My concerns very quickly disappeared as we were welcomed with open arms and put straight on the track. The commaraderie and raw spirit in the BMX scene is intoxicating and whatever standard, age or background, everyone is welcome to experience the thrill of bike riding. I came away thinking that we would fit as a brand and as a family.
Can I get involved? BMX is more accessible that you might think, with clubs and tracks throughout the country offering taster and coaching sessions for riders of all ages and abilities. Bikes with as small as 12 inch frames are available for tiny tots, while the masters’ age group is more popular than ever. BMX riders can be tall or short, stocky or skinny but what they all have in common is a passion for their sport.
Turning up on Day One on the track, we didn't have a BMX bike, body armour, or even a helmet but these were lent to us to ensure we could have a good first session. After 13 laps of the circuit, William (my Nephew) was tired, sweaty, with a beaming smile (see below) that said enough."When can we come again?" he asked.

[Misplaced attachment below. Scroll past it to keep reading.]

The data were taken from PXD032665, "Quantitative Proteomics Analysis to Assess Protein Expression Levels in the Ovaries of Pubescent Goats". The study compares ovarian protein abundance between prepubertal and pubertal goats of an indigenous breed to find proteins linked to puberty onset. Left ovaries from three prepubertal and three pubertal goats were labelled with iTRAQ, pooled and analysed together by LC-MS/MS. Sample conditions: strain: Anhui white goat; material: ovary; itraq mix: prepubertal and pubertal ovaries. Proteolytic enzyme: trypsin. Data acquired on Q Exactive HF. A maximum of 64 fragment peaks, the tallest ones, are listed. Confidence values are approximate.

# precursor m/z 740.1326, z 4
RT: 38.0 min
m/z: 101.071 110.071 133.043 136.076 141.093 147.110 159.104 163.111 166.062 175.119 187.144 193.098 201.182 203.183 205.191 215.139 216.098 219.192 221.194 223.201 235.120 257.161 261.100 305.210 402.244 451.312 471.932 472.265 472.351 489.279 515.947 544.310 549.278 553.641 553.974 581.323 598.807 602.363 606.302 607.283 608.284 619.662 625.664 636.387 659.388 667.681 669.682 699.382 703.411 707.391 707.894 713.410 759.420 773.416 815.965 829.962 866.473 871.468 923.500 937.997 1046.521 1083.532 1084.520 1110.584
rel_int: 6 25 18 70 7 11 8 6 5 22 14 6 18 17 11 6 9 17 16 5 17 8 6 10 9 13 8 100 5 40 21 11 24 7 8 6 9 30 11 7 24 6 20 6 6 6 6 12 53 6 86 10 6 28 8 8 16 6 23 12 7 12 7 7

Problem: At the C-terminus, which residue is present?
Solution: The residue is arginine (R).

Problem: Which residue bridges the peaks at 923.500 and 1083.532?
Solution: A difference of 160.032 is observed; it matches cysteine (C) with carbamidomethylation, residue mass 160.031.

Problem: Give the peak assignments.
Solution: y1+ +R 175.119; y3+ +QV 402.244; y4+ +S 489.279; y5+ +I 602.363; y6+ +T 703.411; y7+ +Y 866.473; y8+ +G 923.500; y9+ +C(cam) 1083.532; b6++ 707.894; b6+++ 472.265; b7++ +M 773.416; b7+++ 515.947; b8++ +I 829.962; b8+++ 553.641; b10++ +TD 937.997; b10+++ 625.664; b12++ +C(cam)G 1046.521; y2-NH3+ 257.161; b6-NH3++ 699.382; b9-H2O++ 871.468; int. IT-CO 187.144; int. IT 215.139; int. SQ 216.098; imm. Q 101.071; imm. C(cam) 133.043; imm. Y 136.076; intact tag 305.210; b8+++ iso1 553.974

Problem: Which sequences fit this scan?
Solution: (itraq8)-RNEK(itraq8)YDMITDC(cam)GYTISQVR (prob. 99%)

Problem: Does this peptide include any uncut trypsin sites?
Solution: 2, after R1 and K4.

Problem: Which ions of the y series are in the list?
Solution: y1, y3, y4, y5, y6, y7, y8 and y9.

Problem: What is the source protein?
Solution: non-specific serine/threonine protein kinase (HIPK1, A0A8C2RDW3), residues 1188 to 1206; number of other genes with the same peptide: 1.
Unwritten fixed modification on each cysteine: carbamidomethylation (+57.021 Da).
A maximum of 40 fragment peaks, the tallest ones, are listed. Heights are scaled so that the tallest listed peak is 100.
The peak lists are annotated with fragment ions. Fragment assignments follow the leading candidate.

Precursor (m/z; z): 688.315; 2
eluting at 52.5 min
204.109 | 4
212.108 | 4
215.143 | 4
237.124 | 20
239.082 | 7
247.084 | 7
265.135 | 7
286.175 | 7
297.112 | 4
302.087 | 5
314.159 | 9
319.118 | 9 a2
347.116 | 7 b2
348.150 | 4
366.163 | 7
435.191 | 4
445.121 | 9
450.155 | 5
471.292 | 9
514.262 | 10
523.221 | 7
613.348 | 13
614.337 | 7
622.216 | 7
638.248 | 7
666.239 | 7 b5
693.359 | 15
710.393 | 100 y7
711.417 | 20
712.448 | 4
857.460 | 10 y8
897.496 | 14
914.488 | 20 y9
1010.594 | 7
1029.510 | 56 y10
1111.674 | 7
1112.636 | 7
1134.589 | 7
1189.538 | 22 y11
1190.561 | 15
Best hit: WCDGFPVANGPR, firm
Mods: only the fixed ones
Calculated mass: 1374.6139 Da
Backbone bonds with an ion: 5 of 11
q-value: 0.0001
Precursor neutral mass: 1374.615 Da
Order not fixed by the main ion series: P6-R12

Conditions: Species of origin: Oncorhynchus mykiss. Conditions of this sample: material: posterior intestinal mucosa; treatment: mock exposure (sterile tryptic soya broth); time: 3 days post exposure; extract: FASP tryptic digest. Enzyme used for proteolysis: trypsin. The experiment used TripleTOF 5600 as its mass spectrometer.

Where can I find my club? BMX racing take place on a growing number of purpose-built outdoor and indoor tracks throughout the country. Made from compacted dirt and tarmac, tracks are around 400-metres long and feature a large starting ramp, banked (bermed) corners and a variety of jumps including tabletops, gap jumps and rhythm sections.
A list of BMX tracks can be found on the BMX website or on the PDF download HERE
Facebook is also a great source of information and/or the BMX chat groups where the community will no doubt point you in the right direction.
KitBrix are proud sponsors of the Deep South Winter Series | KitBrix bags are provided to winning riders and for individual efforts. KitBrix and the team will be present at all races as part of their sponsorship, providing shelter and seating area for any one who needs it under their 6 x 3 awning. If you have a question for KitBrix and/or would like to know more, please contact at firstname.lastname@example.org or tag us on social @kitbrix #keepittogether